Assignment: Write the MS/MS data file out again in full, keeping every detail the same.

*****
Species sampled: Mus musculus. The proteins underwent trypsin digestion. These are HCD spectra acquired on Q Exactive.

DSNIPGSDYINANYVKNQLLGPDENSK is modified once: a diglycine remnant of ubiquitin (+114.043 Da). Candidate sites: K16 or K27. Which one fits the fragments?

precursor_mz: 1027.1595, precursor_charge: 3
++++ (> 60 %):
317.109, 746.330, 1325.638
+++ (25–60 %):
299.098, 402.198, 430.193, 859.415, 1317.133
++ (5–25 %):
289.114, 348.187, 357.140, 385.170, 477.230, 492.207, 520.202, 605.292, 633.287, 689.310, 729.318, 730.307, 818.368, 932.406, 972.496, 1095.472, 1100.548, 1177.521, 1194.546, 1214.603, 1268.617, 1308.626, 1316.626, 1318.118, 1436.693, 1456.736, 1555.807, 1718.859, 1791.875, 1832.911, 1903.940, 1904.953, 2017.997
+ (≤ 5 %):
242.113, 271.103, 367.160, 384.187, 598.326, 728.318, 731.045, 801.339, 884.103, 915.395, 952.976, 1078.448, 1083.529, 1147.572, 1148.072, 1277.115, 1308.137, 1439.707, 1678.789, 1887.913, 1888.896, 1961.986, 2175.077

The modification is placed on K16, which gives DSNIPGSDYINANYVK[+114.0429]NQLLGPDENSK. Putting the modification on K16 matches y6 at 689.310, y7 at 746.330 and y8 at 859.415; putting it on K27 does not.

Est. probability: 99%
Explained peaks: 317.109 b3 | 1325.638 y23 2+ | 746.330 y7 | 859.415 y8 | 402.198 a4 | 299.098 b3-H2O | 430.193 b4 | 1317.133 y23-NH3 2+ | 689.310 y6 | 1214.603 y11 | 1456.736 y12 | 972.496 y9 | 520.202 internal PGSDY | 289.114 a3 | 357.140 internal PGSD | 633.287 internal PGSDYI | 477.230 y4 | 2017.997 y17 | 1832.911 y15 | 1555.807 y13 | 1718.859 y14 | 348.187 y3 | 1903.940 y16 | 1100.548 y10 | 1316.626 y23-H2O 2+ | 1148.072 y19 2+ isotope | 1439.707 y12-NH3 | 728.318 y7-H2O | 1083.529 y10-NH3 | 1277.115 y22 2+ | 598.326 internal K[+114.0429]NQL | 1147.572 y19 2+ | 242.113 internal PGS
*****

Species sampled: Mus musculus. The proteins underwent trypsin digestion. These are HCD spectra acquired on Q Exactive.

DSNIPGSDYINANYVKNQLLGPDENSK is modified once: a diglycine remnant of ubiquitin (+114.043 Da). Candidate sites: K16 or K27. Which one fits the fragments?

precursor_mz: 1027.1595, precursor_charge: 3
++++ (> 60 %):
317.109, 746.330, 1325.638
+++ (25–60 %):
299.098, 402.198, 430.193, 859.415, 1317.133
++ (5–25 %):
289.114, 348.187, 357.140, 385.170, 477.230, 492.207, 520.202, 605.292, 633.287, 689.310, 729.318, 730.307, 818.368, 932.406, 972.496, 1095.472, 1100.548, 1177.521, 1194.546, 1214.603, 1268.617, 1308.626, 1316.626, 1318.118, 1436.693, 1456.736, 1555.807, 1718.859, 1791.875, 1832.911, 1903.940, 1904.953, 2017.997
+ (≤ 5 %):
242.113, 271.103, 367.160, 384.187, 598.326, 728.318, 731.045, 801.339, 884.103, 915.395, 952.976, 1078.448, 1083.529, 1147.572, 1148.072, 1277.115, 1308.137, 1439.707, 1678.789, 1887.913, 1888.896, 1961.986, 2175.077

The modification is placed on K16, which gives DSNIPGSDYINANYVK[+114.0429]NQLLGPDENSK. Putting the modification on K16 matches y6 at 689.310, y7 at 746.330 and y8 at 859.415; putting it on K27 does not.

Est. probability: 99%
Explained peaks: 317.109 b3 | 1325.638 y23 2+ | 746.330 y7 | 859.415 y8 | 402.198 a4 | 299.098 b3-H2O | 430.193 b4 | 1317.133 y23-NH3 2+ | 689.310 y6 | 1214.603 y11 | 1456.736 y12 | 972.496 y9 | 520.202 internal PGSDY | 289.114 a3 | 357.140 internal PGSD | 633.287 internal PGSDYI | 477.230 y4 | 2017.997 y17 | 1832.911 y15 | 1555.807 y13 | 1718.859 y14 | 348.187 y3 | 1903.940 y16 | 1100.548 y10 | 1316.626 y23-H2O 2+ | 1148.072 y19 2+ isotope | 1439.707 y12-NH3 | 728.318 y7-H2O | 1083.529 y10-NH3 | 1277.115 y22 2+ | 598.326 internal K[+114.0429]NQL | 1147.572 y19 2+ | 242.113 internal PGS